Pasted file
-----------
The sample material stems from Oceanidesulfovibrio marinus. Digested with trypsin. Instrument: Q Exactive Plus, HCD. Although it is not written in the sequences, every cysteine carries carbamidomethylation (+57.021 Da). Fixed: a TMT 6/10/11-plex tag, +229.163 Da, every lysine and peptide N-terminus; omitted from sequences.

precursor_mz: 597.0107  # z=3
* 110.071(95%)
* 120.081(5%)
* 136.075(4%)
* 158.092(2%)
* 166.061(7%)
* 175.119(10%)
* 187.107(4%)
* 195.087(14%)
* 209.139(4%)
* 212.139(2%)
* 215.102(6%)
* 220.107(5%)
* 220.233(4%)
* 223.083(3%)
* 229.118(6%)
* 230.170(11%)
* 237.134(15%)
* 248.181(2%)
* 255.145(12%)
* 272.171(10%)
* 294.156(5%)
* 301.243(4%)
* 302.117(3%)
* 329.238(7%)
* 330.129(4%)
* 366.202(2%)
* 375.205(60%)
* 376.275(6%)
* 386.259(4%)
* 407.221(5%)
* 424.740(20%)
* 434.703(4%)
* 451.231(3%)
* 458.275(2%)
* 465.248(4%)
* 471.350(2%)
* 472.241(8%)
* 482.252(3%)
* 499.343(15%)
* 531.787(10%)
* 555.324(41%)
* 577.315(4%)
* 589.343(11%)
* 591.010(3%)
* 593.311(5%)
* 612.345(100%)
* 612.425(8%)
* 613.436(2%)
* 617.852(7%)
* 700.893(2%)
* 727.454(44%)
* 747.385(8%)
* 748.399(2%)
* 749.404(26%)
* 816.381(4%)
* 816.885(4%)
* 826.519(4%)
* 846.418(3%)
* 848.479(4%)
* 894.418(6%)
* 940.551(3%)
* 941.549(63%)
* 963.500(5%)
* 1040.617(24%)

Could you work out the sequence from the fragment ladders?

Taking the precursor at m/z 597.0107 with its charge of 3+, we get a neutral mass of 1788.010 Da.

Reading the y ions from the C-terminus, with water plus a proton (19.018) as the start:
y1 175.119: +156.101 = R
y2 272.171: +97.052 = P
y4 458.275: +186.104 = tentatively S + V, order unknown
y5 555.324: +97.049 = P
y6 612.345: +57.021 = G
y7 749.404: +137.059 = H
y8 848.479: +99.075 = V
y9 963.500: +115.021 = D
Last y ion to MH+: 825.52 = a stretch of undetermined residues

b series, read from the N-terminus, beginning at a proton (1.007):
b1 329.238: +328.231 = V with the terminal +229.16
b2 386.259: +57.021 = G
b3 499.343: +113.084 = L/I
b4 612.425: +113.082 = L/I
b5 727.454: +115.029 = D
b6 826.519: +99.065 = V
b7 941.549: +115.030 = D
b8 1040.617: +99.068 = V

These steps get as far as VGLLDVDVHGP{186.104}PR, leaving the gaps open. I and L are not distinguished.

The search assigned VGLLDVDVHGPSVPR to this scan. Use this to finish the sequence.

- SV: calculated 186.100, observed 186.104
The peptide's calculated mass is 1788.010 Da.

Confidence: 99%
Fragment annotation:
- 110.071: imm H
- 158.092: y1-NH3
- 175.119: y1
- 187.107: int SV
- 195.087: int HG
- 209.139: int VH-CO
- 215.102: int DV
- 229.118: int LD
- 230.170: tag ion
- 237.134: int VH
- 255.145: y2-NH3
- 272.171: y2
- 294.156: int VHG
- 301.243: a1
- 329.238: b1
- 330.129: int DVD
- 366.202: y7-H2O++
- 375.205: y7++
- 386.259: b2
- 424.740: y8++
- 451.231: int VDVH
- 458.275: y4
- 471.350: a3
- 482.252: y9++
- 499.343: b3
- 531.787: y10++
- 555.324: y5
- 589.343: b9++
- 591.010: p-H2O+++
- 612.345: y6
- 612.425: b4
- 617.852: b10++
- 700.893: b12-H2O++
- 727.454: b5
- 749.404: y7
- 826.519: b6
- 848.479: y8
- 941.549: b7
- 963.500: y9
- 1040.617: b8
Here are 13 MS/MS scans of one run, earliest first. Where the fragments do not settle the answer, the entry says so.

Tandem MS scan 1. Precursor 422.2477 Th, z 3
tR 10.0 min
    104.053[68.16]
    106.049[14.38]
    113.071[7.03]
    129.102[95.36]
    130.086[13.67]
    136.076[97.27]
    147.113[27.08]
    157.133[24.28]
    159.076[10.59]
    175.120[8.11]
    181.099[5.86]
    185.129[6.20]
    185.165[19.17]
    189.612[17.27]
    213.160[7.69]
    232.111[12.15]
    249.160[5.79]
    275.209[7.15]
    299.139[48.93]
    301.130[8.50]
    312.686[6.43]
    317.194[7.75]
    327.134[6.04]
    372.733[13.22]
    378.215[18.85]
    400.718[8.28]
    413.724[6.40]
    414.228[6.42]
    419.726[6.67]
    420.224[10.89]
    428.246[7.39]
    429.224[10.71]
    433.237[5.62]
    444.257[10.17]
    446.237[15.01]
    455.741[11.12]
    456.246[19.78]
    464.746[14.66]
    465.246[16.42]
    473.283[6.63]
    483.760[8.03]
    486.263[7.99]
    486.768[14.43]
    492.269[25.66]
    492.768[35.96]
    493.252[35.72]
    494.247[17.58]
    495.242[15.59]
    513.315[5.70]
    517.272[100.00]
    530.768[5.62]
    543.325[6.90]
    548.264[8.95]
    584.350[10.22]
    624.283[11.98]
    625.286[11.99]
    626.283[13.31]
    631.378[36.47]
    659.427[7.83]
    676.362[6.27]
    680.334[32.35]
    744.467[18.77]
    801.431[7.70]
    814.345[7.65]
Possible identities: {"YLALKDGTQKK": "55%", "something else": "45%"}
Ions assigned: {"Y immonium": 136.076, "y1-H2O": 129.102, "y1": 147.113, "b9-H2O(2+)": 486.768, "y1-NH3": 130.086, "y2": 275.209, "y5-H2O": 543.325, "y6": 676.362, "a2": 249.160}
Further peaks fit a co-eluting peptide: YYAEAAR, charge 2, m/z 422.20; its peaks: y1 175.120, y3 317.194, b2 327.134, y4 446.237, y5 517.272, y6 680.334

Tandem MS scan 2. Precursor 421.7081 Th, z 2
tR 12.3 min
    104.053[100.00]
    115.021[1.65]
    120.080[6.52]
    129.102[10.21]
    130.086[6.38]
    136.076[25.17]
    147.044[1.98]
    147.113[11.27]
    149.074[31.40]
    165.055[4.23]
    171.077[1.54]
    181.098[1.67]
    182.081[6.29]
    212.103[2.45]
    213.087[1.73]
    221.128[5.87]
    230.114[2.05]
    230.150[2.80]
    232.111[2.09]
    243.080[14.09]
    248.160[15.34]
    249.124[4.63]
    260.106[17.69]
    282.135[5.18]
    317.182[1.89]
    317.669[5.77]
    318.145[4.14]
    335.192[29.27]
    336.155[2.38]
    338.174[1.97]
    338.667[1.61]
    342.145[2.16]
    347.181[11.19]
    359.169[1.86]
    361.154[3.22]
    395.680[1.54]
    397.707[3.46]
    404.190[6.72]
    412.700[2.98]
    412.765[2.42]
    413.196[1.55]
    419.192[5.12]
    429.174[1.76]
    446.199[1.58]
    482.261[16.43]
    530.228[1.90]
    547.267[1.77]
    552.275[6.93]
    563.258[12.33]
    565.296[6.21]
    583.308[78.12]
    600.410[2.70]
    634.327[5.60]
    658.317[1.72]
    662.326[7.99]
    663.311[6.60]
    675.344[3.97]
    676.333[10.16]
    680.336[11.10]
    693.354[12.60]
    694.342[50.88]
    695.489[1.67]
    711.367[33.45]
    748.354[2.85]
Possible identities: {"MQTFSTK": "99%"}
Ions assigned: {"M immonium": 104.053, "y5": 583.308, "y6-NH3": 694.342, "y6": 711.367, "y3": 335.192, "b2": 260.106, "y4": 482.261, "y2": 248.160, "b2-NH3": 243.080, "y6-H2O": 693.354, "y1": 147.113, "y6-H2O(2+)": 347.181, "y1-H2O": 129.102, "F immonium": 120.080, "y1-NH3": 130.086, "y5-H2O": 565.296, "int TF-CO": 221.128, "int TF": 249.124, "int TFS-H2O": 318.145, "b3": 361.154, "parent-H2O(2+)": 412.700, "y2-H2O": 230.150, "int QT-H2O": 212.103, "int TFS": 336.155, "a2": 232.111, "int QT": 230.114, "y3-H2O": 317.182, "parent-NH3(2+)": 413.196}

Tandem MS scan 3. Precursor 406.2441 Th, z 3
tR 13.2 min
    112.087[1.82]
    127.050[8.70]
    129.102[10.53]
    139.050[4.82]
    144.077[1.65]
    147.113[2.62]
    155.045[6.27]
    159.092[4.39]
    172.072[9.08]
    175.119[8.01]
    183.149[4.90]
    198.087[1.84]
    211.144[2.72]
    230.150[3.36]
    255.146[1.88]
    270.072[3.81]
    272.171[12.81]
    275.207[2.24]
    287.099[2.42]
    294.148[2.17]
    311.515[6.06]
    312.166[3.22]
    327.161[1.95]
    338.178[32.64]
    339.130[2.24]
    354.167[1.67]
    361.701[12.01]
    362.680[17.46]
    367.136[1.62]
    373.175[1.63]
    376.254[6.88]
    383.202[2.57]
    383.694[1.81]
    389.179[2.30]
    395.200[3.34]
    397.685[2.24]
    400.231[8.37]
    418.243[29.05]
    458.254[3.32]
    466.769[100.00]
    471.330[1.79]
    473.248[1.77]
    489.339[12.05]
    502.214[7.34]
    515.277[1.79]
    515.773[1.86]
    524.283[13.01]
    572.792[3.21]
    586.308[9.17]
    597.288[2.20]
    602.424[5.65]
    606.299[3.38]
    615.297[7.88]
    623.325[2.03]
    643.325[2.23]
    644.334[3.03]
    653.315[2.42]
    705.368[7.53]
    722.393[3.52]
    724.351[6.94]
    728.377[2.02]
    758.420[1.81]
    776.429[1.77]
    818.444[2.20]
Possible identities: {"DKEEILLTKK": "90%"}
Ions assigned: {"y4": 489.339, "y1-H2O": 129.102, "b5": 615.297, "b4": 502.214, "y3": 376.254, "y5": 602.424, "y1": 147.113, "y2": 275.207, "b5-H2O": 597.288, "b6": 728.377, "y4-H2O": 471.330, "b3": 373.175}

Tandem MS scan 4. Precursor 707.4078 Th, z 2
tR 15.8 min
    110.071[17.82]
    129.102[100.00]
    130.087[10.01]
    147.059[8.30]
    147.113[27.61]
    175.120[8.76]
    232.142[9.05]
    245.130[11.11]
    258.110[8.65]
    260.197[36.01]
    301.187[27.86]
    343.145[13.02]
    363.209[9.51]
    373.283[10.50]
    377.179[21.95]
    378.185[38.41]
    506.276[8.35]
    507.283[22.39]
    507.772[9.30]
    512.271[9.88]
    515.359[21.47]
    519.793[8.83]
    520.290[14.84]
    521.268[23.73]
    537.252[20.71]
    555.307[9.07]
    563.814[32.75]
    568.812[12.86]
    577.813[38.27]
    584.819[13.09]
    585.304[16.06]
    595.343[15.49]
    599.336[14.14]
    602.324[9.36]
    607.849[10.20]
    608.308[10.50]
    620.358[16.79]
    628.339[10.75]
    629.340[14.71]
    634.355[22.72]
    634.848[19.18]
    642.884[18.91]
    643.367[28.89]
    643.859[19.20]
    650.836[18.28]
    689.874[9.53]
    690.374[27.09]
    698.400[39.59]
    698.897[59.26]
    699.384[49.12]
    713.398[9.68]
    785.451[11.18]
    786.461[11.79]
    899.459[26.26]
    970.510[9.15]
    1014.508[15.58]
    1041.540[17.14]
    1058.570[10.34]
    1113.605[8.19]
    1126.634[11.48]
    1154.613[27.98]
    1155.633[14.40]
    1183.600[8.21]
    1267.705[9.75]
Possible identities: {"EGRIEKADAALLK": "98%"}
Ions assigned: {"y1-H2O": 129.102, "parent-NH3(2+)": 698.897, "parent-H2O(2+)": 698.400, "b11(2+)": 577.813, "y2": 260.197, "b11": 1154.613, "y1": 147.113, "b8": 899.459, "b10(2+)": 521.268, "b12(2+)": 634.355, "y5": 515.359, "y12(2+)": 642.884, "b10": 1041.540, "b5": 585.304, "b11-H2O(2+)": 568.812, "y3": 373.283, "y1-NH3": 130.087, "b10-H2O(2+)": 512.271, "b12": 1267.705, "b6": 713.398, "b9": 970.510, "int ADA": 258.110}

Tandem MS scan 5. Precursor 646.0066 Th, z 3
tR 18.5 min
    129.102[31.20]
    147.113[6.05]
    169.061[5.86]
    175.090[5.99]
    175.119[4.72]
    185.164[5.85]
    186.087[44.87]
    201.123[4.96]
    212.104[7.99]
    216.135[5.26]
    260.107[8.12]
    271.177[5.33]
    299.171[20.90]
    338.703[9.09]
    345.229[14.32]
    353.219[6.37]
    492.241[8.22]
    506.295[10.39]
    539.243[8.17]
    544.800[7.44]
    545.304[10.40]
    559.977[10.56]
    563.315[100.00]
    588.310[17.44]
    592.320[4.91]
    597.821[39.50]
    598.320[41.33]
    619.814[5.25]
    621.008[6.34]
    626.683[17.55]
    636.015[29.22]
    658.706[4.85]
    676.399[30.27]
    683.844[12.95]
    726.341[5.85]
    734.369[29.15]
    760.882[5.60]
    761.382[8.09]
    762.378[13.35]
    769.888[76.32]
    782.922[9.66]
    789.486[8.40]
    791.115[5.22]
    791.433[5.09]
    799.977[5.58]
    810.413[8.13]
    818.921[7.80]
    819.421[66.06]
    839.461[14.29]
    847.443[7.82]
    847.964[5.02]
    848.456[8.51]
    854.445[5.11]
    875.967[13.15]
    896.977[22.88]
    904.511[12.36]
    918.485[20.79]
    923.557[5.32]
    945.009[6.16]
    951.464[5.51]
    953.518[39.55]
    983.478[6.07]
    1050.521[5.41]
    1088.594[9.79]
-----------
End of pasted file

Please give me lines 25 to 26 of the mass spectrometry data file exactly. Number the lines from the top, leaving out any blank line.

* 302.117(3%)
* 329.238(7%)